Ironically, my friends on the left now obsess about President Trump and the Russians, much as a certain unhinged 1950s Cold Warrior, Joe McCarthy, fretted about President Truman. (To be clear, Mr. Trump is no Truman.) For Democrats, appeasing Mr. Putin was statesmanlike when Barack Obama did it; treasonous for Mr. Trump.
A small number of Republican senators soon face a "profile in courage" challenge as President Trump and his clique of advisers run roughshod over the U.S. Constitution, its guarantees and the national interest of the American people. Republicans hold a narrow 52-48 edge in the Senate, which must approve cabinet-level nominees, treaties and judicial appointments. No one has to switch parties, but a temporary alliance across party lines would halt the Trump-Bannon machine in its tracks.
Donald Trump is the antithesis of who a commander-in-chief ought to be. He has shown himself, time and again, to be a belligerent, impulsive bully toward our oldest allies and friends. He openly admires dictators, actively promotes military adventurism and war crimes, and encourages strong-arm tactics. Do you really want him in charge of our nuclear arsenal?
Officials and business leaders in Maryland are backing a Pentagon proposal to elevate U.S. Cyber Command to a unified combatant command — one of 10 charged with carrying out missions around the world — a move they hope will bring prestige and more jobs to the state.
We don't know why 16 black female cadets at West Point raised their fists in a pre-graduation photo, which unleashed a torrent of controversy when it was posted on social media last week. But it's likely that they were showing their support for the military itself, which has been a major source of black pride and achievement over the past half-century.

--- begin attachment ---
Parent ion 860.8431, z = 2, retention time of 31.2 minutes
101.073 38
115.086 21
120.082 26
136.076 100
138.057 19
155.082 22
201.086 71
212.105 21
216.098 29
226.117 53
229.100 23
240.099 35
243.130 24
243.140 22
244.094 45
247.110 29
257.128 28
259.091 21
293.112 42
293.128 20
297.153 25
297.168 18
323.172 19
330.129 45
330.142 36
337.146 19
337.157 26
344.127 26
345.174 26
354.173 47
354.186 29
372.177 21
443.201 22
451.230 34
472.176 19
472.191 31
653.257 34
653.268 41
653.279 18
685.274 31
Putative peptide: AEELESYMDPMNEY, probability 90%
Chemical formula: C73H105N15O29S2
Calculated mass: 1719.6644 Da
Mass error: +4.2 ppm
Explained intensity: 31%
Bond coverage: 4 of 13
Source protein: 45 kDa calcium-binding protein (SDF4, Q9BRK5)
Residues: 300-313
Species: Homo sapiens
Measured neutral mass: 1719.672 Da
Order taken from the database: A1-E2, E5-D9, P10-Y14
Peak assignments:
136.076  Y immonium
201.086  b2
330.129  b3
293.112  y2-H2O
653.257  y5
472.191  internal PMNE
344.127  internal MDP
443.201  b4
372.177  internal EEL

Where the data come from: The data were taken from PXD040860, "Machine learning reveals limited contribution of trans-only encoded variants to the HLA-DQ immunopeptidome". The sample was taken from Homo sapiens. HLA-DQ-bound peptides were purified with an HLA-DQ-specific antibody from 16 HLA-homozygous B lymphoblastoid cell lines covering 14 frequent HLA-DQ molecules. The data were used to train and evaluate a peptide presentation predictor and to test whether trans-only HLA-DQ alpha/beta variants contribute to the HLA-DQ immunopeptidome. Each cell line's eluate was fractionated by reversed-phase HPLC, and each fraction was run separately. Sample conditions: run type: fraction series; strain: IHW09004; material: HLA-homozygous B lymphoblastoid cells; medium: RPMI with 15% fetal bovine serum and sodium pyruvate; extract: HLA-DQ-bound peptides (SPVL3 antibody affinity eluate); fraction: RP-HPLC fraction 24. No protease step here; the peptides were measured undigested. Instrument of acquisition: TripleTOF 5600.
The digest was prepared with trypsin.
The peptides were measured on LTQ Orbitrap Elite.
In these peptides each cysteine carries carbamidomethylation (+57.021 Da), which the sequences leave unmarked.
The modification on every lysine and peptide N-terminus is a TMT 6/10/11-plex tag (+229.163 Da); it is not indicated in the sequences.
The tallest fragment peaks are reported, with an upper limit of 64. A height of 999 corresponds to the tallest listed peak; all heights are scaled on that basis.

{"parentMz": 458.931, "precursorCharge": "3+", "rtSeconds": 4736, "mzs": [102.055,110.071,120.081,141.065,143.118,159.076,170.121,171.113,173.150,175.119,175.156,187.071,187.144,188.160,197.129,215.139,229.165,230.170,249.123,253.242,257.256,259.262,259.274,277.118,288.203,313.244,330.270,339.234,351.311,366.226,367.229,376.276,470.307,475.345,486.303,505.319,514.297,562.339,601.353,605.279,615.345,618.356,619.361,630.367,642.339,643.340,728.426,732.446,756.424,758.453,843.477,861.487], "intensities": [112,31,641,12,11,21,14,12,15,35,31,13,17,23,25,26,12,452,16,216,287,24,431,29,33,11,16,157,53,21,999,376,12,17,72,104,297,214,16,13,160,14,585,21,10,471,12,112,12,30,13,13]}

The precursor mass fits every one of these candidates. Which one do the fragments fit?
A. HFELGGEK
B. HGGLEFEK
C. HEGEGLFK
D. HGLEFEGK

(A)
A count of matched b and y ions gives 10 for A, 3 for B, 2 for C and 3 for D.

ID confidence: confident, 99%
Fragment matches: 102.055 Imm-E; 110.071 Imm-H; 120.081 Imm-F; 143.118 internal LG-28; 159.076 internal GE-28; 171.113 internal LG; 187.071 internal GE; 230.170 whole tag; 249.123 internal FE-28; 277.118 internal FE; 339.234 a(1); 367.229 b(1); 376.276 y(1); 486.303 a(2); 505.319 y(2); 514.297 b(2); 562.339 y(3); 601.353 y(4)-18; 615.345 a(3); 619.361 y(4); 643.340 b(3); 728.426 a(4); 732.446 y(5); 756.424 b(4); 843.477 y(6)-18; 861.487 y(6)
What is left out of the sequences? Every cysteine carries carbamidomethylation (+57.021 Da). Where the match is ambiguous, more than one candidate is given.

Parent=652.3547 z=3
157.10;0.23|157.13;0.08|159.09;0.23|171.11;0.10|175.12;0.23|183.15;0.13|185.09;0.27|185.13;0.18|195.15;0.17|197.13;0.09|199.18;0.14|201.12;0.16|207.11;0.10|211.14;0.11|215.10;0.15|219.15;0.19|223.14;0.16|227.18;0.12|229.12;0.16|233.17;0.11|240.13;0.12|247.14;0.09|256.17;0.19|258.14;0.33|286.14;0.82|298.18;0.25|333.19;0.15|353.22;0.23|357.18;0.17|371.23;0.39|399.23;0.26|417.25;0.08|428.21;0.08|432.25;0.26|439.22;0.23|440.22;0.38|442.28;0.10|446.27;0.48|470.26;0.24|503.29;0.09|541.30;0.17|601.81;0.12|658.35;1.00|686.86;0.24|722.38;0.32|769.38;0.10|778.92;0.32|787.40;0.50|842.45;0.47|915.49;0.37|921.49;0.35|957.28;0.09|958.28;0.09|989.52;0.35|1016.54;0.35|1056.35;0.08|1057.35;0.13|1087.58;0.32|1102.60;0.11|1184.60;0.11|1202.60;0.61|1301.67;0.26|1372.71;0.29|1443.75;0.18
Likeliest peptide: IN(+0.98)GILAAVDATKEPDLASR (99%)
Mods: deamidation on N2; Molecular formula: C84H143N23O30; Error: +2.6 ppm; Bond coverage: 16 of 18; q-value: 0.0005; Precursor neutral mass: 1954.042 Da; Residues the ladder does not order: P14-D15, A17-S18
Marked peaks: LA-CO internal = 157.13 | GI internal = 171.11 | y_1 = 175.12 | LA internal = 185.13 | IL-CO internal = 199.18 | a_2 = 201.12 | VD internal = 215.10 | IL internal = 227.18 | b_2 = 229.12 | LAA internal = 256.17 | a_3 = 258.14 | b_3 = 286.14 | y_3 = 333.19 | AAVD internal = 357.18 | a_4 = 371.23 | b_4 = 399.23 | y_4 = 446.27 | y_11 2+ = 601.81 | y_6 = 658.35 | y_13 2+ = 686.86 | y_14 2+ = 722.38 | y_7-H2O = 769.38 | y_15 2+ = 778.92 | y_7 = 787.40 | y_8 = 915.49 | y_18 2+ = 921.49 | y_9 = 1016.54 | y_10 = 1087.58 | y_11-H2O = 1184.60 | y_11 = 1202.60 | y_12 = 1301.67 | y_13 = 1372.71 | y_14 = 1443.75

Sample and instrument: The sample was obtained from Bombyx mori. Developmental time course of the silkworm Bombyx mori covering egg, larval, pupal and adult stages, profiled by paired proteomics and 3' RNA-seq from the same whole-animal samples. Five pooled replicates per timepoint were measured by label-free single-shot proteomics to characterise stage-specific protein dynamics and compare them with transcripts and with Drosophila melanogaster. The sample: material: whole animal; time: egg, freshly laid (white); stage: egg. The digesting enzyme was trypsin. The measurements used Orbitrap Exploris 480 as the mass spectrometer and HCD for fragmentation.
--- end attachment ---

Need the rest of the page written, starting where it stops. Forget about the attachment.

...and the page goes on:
The Defense Department has called on military hackers at Fort Meade to disrupt the operations of the self-declared Islamic State, adding cyber weapons to the bombs and missiles the United States has been using to batter the terror group.
In October, a runaway U.S. Army surveillance blimp caused havoc across parts of Maryland and Pennsylvania. Its broken tether brought down power lines, causing a black-out in some areas, and triggered more than $300,000 in damage claims. Begun in 1998, the JLENS blimp system is designed to detect cruise missiles and enemy aircraft, and has cost taxpayers over $2.7 billion. Though a 2012 Pentagon assessment said JLENS had "low system reliability," it is still being funded. A runaway blimp —
The Pentagon's glitch-prone, $2.7-billion system of radar-equipped blimps — designed to safeguard the nation's capital against cruise missiles and other airborne threats — has long been a source of frustration to military leaders. A month ago, it became a punch line.
It is troubling to think that four countries whose forays into affecting change in Syria have had tepid results at best have the audacity to discuss peace and a post-Assad regime without including the two main belligerents to the conflict.
While Congress is keen on the idea of ignoring spending limits for the benefit of the Pentagon, it can't seem to find a way to fund domestic spending on such items as roads, bridges, education and health care. Any extra spending in those areas require cuts in other areas according to Republicans; a rule they ignored for defense spending.